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Mike Oldfield - Tubular Bells III CD (album) cover


Mike Oldfield


Crossover Prog

3.38 | 218 ratings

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Honorary Collaborator
4 stars Best Oldfield work since QE2

Forget the people braying about Mike releasing yet another Tubular Bells brand album because this has little to do with the TB brand. Except for some brief snippets of the original themes to qualify it for the TB marketing department, this is a creation of new and beautiful songs that stand on their own better than any Mike release since the early 80s. I will start out by saying that my cynical side would have thought "there's no way Oldfield could make an album this good, this late in the game." Well, he proved me wrong.

Mike has done the seemingly impossible here. He has crafted a highly commercial album with elements of new age, dance beat electronics (stay with me here), pop, and rock. I normally would prefer real drumming to programming as much as the next progger, but here the elements chosen by Oldfield work beautifully in unison, producing a stunning album that is emotional, sophisticated, and polished. Unlike some of the truly unmemorable works Mike has sprung since the early 1980s, here he appears to be really trying to find the magic. And he does. Gorgeous, fluid guitar leads both electric and acoustic are peppered throughout most songs. Melodies are highly memorable and sound very well constructed. Beautiful, moving piano sections are featured as are the most haunting and lovely female vocals. The much decried Ibiza dance beats Mike was obsessed with at the time not only don't spoil the party, rather they succeed in giving TB3 a certain exotic, rather seductive touch. For this is a vastly different offering than some of Mike's long instrumental excursions or trial and error experiments (like Amarok). This one is concise and measured, accessible, and yet satisfying.

The music is oddly comforting and spiritual somehow, while the sections with vocals have a very haunting, timeless passion about them. Amar's vocals in pieces like "Source of Secrets" and "Jewel in the Crown" are very beguiling to me, like siren song. With Oldfield's perfectly executed guitars playing off these vocals the result is spectacular. Not only are the songs good but he pays attention to the flow of the album, with big exciting beginnings and endings, and natural sounding transitions from mellow to energetic in between. A bit of new age does enter the picture here but not nearly as much as "Song of Distant Earth." Whereas that album could put you to sleep TB3 offers enough excitement to keep you going, in fact it out and out rocks in some parts. He absolutely wails and crunches in tracks like "Outcast" and the different guitars are so carefully layered and blended that it's a joy to deconstruct the various parts, yet there is still passion and fun in what he's doing. "Serpent Dream" is one of the finest short solos Mike has ever done, alternating from an ethnic flavoured acoustic bit to a thrashing electric "serpent" which transitions perfectly into Rosa Cedron's heartwrenching vocal for "The Inner Child." (The live version can make you cry with its beauty.) When her vocal climax marries with Mike's galactic lead lick it just slays me. He brings it back to Earth with a delicate nylon string guitar. "Man in the Rain" truly is a "Moonlight Shadow" clone to the point of sounding like a slight reworking, yet it only adds to the box of charms---he just can't derail himself here as he has on past works. More nice instrumental work follows with the piano on "Top of the Morning" and the spaced out "Moonwatch." The climax of the album called "Far Above the Clouds" is quite clever with a young child almost recreating some kind of 2001 experience of discovery which brings us back to the inevitable tubular bells.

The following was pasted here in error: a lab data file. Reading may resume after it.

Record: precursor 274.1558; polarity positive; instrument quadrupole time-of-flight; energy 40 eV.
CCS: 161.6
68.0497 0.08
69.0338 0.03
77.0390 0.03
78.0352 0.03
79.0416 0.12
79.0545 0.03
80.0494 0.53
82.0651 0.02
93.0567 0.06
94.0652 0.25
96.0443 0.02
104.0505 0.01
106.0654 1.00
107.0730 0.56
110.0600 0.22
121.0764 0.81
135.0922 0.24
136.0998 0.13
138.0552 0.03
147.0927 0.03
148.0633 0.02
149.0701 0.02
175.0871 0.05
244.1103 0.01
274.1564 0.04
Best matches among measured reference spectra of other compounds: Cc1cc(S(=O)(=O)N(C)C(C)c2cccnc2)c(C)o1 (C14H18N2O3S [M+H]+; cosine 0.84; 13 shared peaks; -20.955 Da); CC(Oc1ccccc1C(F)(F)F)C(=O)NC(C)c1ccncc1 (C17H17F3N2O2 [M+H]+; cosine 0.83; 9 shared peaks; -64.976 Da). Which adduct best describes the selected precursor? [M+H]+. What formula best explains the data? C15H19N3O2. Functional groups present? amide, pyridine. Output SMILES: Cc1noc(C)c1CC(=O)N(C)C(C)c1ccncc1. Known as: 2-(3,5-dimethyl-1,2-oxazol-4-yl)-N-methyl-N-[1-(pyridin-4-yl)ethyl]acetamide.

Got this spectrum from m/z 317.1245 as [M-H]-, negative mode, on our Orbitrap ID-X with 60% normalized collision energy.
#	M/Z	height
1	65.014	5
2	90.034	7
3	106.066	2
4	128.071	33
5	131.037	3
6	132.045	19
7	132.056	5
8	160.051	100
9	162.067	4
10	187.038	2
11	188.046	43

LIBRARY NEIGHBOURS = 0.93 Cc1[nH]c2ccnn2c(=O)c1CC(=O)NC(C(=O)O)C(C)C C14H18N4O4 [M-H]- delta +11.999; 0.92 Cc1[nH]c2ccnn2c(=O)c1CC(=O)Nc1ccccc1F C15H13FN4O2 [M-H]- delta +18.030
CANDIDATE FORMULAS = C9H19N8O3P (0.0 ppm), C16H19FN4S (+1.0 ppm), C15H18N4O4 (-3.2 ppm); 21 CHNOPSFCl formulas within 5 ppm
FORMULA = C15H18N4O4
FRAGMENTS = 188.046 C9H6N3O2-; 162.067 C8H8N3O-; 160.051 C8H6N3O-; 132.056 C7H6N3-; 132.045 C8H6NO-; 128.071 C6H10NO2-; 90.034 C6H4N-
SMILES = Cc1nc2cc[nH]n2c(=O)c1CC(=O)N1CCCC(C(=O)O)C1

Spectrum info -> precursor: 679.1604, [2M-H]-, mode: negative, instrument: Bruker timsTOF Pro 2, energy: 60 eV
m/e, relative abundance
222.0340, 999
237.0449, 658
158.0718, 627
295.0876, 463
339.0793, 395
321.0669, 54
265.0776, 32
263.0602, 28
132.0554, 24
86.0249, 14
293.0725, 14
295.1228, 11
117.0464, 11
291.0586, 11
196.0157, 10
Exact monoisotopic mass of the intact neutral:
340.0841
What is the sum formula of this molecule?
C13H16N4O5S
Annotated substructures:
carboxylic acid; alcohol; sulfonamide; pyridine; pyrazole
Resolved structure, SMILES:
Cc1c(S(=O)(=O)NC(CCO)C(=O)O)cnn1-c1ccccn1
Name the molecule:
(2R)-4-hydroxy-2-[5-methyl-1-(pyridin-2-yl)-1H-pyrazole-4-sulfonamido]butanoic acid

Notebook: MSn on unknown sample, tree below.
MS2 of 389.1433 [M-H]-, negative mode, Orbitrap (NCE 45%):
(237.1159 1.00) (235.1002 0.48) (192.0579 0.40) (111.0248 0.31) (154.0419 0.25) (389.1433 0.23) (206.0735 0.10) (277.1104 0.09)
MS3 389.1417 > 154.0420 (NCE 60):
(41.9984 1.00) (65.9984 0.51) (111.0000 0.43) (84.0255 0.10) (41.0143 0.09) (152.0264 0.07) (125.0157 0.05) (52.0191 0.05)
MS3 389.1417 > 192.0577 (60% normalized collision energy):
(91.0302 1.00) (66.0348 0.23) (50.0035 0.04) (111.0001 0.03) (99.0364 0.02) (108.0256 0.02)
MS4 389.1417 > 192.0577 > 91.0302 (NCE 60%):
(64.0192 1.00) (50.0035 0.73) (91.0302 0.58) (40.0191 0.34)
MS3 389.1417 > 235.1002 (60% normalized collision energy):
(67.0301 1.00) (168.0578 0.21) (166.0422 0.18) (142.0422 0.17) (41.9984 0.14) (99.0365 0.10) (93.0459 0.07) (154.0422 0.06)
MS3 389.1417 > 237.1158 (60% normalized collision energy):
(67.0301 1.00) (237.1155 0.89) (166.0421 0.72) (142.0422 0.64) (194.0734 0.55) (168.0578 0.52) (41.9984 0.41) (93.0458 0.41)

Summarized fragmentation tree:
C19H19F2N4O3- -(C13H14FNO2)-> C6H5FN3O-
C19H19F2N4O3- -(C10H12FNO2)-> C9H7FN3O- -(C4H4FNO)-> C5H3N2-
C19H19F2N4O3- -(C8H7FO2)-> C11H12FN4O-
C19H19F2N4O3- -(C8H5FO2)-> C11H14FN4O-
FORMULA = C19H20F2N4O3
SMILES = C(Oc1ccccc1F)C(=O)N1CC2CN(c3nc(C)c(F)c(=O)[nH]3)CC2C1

I would say that if you can deal with the programmed use of percussion and you've enjoyed Mike's past work, you should love this beautiful album. If you really dislike such programmed beats then it may wreck things for you, but again, I typically don't either and I still thing TB3 works beautifully. It's not the kind of material that needs a powerhouse human drummer. The only thing that improves TB3 is seeing the live DVD concert of the album, which is even better than the studio album because it breathes more and the performers are amazing to watch. I urge you to set aside your preconceptions that the "TB" title brings to this project and think of it as a stand alone project---I second Easy Livin' that this album is one of Mike Oldfield's finest recordings, and perhaps his very finest since the 1970s. But if you can only approach this album via comparisons to the original Tubular Bells you may well miss the boat. 4 1/2 stars.

Finnforest | 4/5 |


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